Tuesday, February 10, 2009

Library Book: 52

I found Greg Cox's 52 at work one day. It sounded rather interesting, so I brought it home. Now that I have finished it, I have to say that I am extremely surprised that I managed to actually get through it. 52 was just a really slow read. I kept reading, but at the same time I kept asking myself "why am I reading this again?" I felt that I never really cared about what was happening.

52 is a book written about a comic book series of the same name. I discovered this only after I started reading it. But anyway, it takes place after some crisis that I don't know anything about, and just assumes that the reader knows what is going on. There are 52 chapters in the book, one for every week of the year following the crisis. 52 follows a few new superheros: Booster Gold, ex-football player from the future turned 21st Century superhero, his robot sidekick, Skeets, The Question, a guy with no face, Batwoman, Black Adam, the evil Captain Marvel, and Renee Montoya, an ex-cop who doesn't have any special powers to speak of other than getting drunk and having one night stands. In the aftermath of this crisis, the big three superheros, Superman, Batman and Wonderwoman, are missing in action. So we have these other people we're following in lieu of our favourite heroes. Can you tell I'm a bit bitter? I was thinking Batman might make a bit more of an appearance in this book. But instead I spent a good chunk of the story following Black Adam and being confused that Captain Marvel is a DC superhero.

Anyway, Booster Gold's career goes quickly down the tubes as things go extremely wrong for him; Skeets seems to have inaccurate records of the 21st Century. To make matters worst, Booster gets upstaged by a new hero, Supernova. Black Adam finds love again after 3 thousand years alone. His new love, Isis, brings out the gentler side of him, getting Black Adam to help the people of his country rather than killing and planning war against the Western Superheroes. Batwoman barely makes any appearances. And the Question and Renee are looking into some weird crime syndicate, breaking into warehouses, and just generally globetrotting. The crime syndicate, Intergang, had thugs who could mutate into were-beasts of every variety. I take it that this was just because it was cool; this is never really explained in the book.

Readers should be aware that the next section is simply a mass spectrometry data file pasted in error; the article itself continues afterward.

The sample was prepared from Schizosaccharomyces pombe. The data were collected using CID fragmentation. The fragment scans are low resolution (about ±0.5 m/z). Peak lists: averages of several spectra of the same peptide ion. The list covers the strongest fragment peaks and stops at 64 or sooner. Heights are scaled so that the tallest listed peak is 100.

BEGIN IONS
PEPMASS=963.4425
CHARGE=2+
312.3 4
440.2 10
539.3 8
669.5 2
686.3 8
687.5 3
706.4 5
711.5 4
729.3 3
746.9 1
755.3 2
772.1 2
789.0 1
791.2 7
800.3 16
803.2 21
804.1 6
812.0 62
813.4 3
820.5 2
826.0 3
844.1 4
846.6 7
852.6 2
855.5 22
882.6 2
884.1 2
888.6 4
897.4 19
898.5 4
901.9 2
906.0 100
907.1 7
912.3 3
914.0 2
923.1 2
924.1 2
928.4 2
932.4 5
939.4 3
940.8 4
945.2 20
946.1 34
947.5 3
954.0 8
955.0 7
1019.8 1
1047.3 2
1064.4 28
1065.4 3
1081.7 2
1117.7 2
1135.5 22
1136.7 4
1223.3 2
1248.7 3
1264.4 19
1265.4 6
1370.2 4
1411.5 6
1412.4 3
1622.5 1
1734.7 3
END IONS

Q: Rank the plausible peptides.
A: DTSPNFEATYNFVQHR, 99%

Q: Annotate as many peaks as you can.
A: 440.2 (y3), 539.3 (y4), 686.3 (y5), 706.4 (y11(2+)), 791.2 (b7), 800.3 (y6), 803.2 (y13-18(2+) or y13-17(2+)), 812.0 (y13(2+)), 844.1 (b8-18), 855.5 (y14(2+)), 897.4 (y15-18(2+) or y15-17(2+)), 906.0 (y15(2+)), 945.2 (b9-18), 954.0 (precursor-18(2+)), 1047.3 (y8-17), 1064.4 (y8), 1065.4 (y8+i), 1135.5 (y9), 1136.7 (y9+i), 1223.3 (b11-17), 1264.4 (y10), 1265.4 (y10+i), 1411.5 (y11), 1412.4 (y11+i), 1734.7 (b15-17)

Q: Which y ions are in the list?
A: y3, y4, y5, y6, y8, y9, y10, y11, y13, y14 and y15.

So things carry on like this for a couple hundred pages. A whole lot of nothing seems to happen through most of the book. And then suddenly, these scientists unveil the Four Horsemen of Apokolips, these weird robot/cyborg/I don't know what monstrosities, to go after Black Adam and his family. They were really cool, providing one of the most exciting scenes in the novel to that point. Here's a picture I found of them from the DC Wiki. They are Yurrd the Unknown (the werewolf in the picture, personifying Famine), Roggra of the Seven Atrocities (the man-tank, War), Zorrm the Desolate (the thing in the front right. Pestilence), and Azraeuz the Silent King (the awesome thing in the back, Death).
A lot more action happens in the latter part of the book, but even here it seems ponderous. 52 always seemed hard to keep reading. It was only pure stubbornness that kept me reading it. I'm not sure how the comic series would be, but whether it is better or worse, having read this novel does not make me want to find out.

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